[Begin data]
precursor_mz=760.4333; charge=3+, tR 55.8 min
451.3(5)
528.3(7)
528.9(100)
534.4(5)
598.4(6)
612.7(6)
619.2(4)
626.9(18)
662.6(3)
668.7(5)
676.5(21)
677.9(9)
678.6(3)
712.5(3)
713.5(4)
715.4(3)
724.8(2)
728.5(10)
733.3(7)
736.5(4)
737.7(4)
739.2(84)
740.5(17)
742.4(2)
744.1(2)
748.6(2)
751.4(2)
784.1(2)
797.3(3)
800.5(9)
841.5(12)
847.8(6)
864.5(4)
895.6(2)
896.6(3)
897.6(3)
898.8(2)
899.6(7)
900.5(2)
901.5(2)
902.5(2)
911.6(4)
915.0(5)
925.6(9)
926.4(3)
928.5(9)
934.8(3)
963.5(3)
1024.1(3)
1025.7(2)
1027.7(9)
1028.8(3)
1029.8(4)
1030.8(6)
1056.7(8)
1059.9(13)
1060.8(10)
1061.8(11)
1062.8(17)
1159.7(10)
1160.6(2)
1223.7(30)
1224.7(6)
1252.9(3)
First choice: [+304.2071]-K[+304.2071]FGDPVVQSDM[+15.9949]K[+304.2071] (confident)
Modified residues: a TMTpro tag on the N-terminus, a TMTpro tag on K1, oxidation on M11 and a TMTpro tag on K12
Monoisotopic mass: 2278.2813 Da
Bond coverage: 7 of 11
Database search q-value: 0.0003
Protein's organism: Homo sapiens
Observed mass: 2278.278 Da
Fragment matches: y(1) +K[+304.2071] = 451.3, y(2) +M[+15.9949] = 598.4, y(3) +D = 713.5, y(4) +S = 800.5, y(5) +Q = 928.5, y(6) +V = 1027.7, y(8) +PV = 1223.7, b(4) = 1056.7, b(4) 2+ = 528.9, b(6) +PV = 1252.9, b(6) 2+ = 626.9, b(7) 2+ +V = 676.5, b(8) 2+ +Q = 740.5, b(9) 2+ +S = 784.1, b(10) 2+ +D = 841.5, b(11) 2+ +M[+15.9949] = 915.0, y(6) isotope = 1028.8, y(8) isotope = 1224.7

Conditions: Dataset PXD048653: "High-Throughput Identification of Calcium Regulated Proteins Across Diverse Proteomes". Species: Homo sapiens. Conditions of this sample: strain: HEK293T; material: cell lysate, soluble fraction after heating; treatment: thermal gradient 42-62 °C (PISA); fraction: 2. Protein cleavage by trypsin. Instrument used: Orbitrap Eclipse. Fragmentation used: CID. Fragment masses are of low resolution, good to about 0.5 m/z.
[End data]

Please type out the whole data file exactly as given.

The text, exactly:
precursor_mz=760.4333; charge=3+, tR 55.8 min
451.3(5)
528.3(7)
528.9(100)
534.4(5)
598.4(6)
612.7(6)
619.2(4)
626.9(18)
662.6(3)
668.7(5)
676.5(21)
677.9(9)
678.6(3)
712.5(3)
713.5(4)
715.4(3)
724.8(2)
728.5(10)
733.3(7)
736.5(4)
737.7(4)
739.2(84)
740.5(17)
742.4(2)
744.1(2)
748.6(2)
751.4(2)
784.1(2)
797.3(3)
800.5(9)
841.5(12)
847.8(6)
864.5(4)
895.6(2)
896.6(3)
897.6(3)
898.8(2)
899.6(7)
900.5(2)
901.5(2)
902.5(2)
911.6(4)
915.0(5)
925.6(9)
926.4(3)
928.5(9)
934.8(3)
963.5(3)
1024.1(3)
1025.7(2)
1027.7(9)
1028.8(3)
1029.8(4)
1030.8(6)
1056.7(8)
1059.9(13)
1060.8(10)
1061.8(11)
1062.8(17)
1159.7(10)
1160.6(2)
1223.7(30)
1224.7(6)
1252.9(3)
First choice: [+304.2071]-K[+304.2071]FGDPVVQSDM[+15.9949]K[+304.2071] (confident)
Modified residues: a TMTpro tag on the N-terminus, a TMTpro tag on K1, oxidation on M11 and a TMTpro tag on K12
Monoisotopic mass: 2278.2813 Da
Bond coverage: 7 of 11
Database search q-value: 0.0003
Protein's organism: Homo sapiens
Observed mass: 2278.278 Da
Fragment matches: y(1) +K[+304.2071] = 451.3, y(2) +M[+15.9949] = 598.4, y(3) +D = 713.5, y(4) +S = 800.5, y(5) +Q = 928.5, y(6) +V = 1027.7, y(8) +PV = 1223.7, b(4) = 1056.7, b(4) 2+ = 528.9, b(6) +PV = 1252.9, b(6) 2+ = 626.9, b(7) 2+ +V = 676.5, b(8) 2+ +Q = 740.5, b(9) 2+ +S = 784.1, b(10) 2+ +D = 841.5, b(11) 2+ +M[+15.9949] = 915.0, y(6) isotope = 1028.8, y(8) isotope = 1224.7

Conditions: Dataset PXD048653: "High-Throughput Identification of Calcium Regulated Proteins Across Diverse Proteomes". Species: Homo sapiens. Conditions of this sample: strain: HEK293T; material: cell lysate, soluble fraction after heating; treatment: thermal gradient 42-62 °C (PISA); fraction: 2. Protein cleavage by trypsin. Instrument used: Orbitrap Eclipse. Fragmentation used: CID. Fragment masses are of low resolution, good to about 0.5 m/z.